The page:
Late Monday night, Levi Sanders announced that he would be running for Congress in New Hampshire’s 1st District. Before the sun set Tuesday, more than 50 people had signed up to volunteer for the 48-year-old lawyer’s first campaign for elected office.
“We’re two separate and distinct individuals,” Levi Sanders said in a short phone interview. “He’s doing his thing, and I’m doing my thing. We talk about a variety of issues, including politics. In this race, I’m going to talk about the issues that average working-class Americans are concerned about.”
The younger Sanders, who has lived in New Hampshire for 14 years, surprised Democrats by entering the race. The House seat in the 1st District, which Donald Trump won by just 1.6 points in 2016, opened after Rep. Carol Shea-Porter (D-N.H.) announced her retirement. Seven Democrats had already jumped at the chance to replace her, including Obama administration veteran Maura Sullivan and New Hampshire Executive Council member Chris Pappas. Bernie Sanders carried the 1st District, like the rest of the state, by a landslide in the 2016 presidential primary against Hillary Clinton.
The elder Sanders, who has made several trips to New Hampshire since the 2016 election, did not endorse his son. “Levi will be running his own campaign, in his own way, with his own ideas,” the Vermont independent said in a statement. “The decision as to who to vote for will be determined by the people of New Hampshire’s first district, and nobody else.”
But Levi Sanders inherited some of his father’s baggage — animus from Clinton supporters who remain frustrated about the 2016 primary and its aftermath. Even before Sanders made the bid official, critics had compiled some of his tweets from the 2016 campaign, in which he warned that many on the left were too dismissive of Trump’s appeal.
In one tweet, linking to a Wall Street Journal story about President Trump’s inaugural address, Sanders wrote that “he taps into the anger and economic pain so many people see in their lives.” In another, Sanders seemed to criticize the decision by then-Virginia Gov. Terry McAuliffe (D) to prevent motorists from getting the Confederate flag printed on their license plates: “While lawful, this hurts peoples’ rights.”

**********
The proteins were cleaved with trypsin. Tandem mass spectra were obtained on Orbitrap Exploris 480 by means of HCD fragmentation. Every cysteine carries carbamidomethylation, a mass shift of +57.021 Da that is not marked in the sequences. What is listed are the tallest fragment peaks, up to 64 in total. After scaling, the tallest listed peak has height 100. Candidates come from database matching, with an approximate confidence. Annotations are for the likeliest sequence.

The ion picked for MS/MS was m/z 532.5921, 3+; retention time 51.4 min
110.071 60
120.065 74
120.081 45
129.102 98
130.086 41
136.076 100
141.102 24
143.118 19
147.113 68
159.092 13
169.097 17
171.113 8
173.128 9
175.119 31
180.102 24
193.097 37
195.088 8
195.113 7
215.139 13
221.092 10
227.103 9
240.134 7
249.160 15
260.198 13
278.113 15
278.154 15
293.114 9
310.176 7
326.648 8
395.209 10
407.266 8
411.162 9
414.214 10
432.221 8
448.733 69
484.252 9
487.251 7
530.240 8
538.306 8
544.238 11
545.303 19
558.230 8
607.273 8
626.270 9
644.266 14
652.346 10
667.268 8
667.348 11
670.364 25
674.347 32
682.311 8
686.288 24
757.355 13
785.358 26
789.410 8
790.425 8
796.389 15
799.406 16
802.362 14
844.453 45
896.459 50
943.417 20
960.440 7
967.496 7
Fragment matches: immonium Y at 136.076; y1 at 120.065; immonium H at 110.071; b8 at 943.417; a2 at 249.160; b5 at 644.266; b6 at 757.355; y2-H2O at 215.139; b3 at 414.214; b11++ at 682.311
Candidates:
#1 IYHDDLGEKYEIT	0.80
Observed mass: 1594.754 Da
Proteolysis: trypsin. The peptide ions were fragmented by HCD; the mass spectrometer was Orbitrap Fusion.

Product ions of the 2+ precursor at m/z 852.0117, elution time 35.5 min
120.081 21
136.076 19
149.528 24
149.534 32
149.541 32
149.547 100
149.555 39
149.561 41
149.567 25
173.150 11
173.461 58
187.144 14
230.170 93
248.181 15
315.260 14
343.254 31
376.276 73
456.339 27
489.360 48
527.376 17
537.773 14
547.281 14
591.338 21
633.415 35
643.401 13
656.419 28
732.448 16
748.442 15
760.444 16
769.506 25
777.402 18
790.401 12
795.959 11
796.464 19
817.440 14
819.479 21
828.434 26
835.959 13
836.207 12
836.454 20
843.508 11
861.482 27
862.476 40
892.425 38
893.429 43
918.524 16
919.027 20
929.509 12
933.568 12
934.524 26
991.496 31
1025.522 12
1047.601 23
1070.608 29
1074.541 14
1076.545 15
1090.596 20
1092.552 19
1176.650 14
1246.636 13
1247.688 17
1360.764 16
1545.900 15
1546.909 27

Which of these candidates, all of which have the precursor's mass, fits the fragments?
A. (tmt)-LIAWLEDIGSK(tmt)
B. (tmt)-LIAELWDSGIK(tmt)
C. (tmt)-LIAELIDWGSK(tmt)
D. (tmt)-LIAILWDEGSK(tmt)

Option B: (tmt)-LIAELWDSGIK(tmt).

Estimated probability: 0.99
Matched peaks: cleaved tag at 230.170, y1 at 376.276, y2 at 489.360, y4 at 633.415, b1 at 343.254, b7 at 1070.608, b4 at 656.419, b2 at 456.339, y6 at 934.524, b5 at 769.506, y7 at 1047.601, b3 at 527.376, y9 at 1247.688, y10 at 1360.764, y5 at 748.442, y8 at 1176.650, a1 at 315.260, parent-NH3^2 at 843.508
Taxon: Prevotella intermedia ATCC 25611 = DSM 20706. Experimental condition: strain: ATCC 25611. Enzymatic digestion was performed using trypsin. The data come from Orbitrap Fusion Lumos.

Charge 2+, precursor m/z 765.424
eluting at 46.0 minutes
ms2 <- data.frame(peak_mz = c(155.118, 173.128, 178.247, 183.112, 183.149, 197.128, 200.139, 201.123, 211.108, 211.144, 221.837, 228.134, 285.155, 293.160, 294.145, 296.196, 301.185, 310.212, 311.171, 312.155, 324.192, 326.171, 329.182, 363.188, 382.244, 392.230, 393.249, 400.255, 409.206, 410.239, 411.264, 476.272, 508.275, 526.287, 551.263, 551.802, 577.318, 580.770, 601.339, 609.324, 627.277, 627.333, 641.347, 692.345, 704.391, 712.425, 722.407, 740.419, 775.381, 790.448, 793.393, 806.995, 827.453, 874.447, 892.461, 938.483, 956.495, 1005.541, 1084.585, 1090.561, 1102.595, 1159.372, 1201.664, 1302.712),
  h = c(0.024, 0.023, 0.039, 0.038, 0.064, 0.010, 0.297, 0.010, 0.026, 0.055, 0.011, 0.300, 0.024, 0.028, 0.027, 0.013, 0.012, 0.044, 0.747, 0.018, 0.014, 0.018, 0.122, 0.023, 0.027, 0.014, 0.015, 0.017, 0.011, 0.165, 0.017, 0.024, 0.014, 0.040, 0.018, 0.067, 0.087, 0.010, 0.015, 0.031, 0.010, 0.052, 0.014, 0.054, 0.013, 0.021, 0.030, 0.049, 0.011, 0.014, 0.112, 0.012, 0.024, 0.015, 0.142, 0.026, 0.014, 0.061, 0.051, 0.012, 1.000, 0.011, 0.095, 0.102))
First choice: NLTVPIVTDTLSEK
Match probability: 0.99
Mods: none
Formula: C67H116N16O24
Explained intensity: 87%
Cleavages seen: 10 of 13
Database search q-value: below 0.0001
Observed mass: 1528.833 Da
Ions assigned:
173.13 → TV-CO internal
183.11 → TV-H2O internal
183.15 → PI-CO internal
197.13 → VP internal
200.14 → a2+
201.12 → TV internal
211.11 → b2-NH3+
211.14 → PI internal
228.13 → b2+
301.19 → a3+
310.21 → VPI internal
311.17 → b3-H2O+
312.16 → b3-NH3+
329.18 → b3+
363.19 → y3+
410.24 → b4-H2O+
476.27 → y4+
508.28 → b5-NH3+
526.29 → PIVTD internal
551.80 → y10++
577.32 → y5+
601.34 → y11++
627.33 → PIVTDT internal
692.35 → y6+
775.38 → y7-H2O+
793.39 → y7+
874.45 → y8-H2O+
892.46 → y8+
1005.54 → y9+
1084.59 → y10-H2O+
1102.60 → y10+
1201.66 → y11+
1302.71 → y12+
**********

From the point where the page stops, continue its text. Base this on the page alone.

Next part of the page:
On Tuesday, Sanders said that he “sent out a lot of tweets” and was “a big fan of the First Amendment,” urging voters to look at his broader points.
“The bottom line, as you know, is that different people have different opinions, and when you send out a lot of tweets, people are going to have a lot of opinions about them,” Sanders said. “But in 2016, I hung out in rural Pennsylvania and rural Ohio. I can tell you, very clearly, that in 2016, there were going to be some real problems with electing Hillary Clinton. I talked to union folks who were die-hard Democrats and said they would never, ever, ever vote for Hillary Clinton.”
Asked about the tweets that pointed to Trump’s appeal, Sanders said that Democrats had alienated some voters they did not need to when they made demographic assumptions about them instead of offering them populist economic ideas.
“I think the reality is that you have to talk about the issues,” Sanders said. “Simply put, if you’re a man or you’re a woman, that shouldn’t be a reason that somebody votes for you. You have to earn every vote. We need to reach out for working-class folks. We need a 50-state strategy. And the simple fact is we need to deal with economics and address the fact that the rich are getting richer while the middle class is getting squeezed. I think we’ll find that a bunch of people agree with us.”
On those issues, Sanders lined up closely with his father. “I believe in a Medicare-for-all system, one that guarantees basic coverage for everybody with no co-pays,” he said. “I believe that the $7.25 minimum wage is unacceptable and we need to significantly increase it.” He clarified that he would support legislation that raised the wage, over time, to $15 per hour.
Asked about gun legislation — an issue where his father had sometimes clashed with Democrats — Sanders said he was sounding out opinions and in favor of some new laws.
“What I can tell you is that I talk to teachers and they don’t want guns in their classrooms,” he said. “I’m happy to talk more about this during the campaign — I’ve been in this for less than 24 hours. There’s a lot of sensible gun owners out there, and I’ve heard from them about why we should have stronger background checks.”
One issue that trips up some Democratic candidates — and one that Bernie Sanders no longer has to deal with — is whether Rep. Nancy Pelosi (D-Calif.) should remain leader of her party in the House.
“At this point, I think a new leader is something that would be wise for Democrats,” Levi Sanders said. “Do I have the name of someone else I’d vote for? Not right now. But I have some concerns about Pelosi.”